Luke’s got no Force, Chewbacca’s got no spin, and Leia’s got no long-range move. Both Luke and Leia can do their double jump attack, and also have a block move activated by holding the B button, which is incredibly useful throughout the entirety of the game. Without his Spin move from the 16-bit version, Chewbacca’s a bit rubbish, by comparison, to be honest.
The levels have been completely redesigned for this port, but are still recognisable in terms of visuals. The small sprites are really hard to see on an original portable system, but certainly passable if you can play on a larger screen.
In case you’re wondering, all Game Boy footage has been captured using a Super Game Boy. This is a Super Game Boy-enhanced game, but sadly that just means it has a rather crudely drawn X-Wing cockpit-themed border.
As for the Game Gear version, I’m capturing this in a very roundabout way. A number of Game Gear games were converted by homebrew enthusiasts to work on Master System, this being one of them – So I’m running this game via the Mega Drive’s own Master System support using an Everdrive.
Back to the actual game. This starting area set in Tattooine is a relatively easy level to traverse. There are a few plants that spit projectiles at you, plus some angry Jawas – If you’ve got Luke or Leia, you can easily deflect their attacks.
The only real annoying enemy is these flying creatures that grab you and carry you away for aaaaaages. It’s not a long level, so you’ll soon find yourself fighting the door guard boss. It’s a lot less intimidating than the one in the SNES version, and because of its small size, it’s quite difficult to hit with blasters.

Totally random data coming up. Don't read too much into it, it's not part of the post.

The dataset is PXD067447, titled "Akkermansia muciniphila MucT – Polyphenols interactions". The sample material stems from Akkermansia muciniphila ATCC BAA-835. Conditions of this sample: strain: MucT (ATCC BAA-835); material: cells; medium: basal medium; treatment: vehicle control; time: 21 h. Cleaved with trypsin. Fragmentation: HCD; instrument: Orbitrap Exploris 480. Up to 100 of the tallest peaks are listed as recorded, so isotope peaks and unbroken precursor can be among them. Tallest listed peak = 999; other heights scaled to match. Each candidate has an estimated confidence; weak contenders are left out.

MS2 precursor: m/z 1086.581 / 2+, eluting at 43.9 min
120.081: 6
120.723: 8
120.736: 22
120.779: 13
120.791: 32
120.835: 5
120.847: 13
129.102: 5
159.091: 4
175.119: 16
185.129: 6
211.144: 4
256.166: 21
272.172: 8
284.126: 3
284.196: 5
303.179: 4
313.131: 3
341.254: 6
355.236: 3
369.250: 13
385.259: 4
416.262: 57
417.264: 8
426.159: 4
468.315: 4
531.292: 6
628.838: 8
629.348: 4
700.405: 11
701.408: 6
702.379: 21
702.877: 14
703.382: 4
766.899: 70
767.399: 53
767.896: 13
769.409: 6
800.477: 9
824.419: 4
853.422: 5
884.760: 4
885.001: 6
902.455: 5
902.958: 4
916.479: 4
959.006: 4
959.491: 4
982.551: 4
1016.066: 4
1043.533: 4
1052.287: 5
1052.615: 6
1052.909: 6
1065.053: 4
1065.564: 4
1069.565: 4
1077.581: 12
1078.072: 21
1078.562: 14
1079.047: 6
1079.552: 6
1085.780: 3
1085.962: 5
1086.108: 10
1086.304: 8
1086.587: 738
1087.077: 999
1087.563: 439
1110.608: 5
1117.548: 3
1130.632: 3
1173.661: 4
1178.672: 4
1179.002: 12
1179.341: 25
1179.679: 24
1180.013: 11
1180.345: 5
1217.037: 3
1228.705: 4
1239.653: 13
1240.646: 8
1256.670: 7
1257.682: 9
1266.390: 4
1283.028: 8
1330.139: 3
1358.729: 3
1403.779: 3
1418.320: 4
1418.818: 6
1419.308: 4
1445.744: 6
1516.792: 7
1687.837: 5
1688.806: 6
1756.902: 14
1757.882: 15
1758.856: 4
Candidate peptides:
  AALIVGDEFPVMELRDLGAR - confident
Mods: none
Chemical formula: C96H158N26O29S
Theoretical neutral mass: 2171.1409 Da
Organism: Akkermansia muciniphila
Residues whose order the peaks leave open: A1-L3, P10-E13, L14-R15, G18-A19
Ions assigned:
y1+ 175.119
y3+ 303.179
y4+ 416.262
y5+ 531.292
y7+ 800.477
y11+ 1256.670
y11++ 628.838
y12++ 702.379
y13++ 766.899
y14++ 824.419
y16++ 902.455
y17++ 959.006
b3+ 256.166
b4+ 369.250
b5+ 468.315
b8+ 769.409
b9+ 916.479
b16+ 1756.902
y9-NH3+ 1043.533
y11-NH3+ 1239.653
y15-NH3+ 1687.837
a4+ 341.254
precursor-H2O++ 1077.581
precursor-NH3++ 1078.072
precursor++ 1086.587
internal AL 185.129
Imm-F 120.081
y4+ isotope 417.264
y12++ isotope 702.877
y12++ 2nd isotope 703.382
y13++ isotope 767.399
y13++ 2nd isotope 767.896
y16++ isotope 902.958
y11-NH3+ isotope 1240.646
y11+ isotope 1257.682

Luke and Leia’s double-jump attack makes you a little bit invincible, so it’s easier to just hit it with that, the moment it appears and avoid the falling rocks.
Onto Jabba’s Dance Hall now, which is mostly unscathed in this port, apart from the trapdoors no longer spitting out Rancor enemies. The Gamorrean guards throw axes at you, but they’re deflectable, and even this level’s boss, Bib Fortuna is easily dispatched of, closing this level.
Han is rescued, but there’s no time to talk about that as Luke now has to fight the Rancor, which thankfully retains its huge screen-filling size. However, as will be the case for all the bosses in the game, repeated double-jump attacks to the face will kill it dead.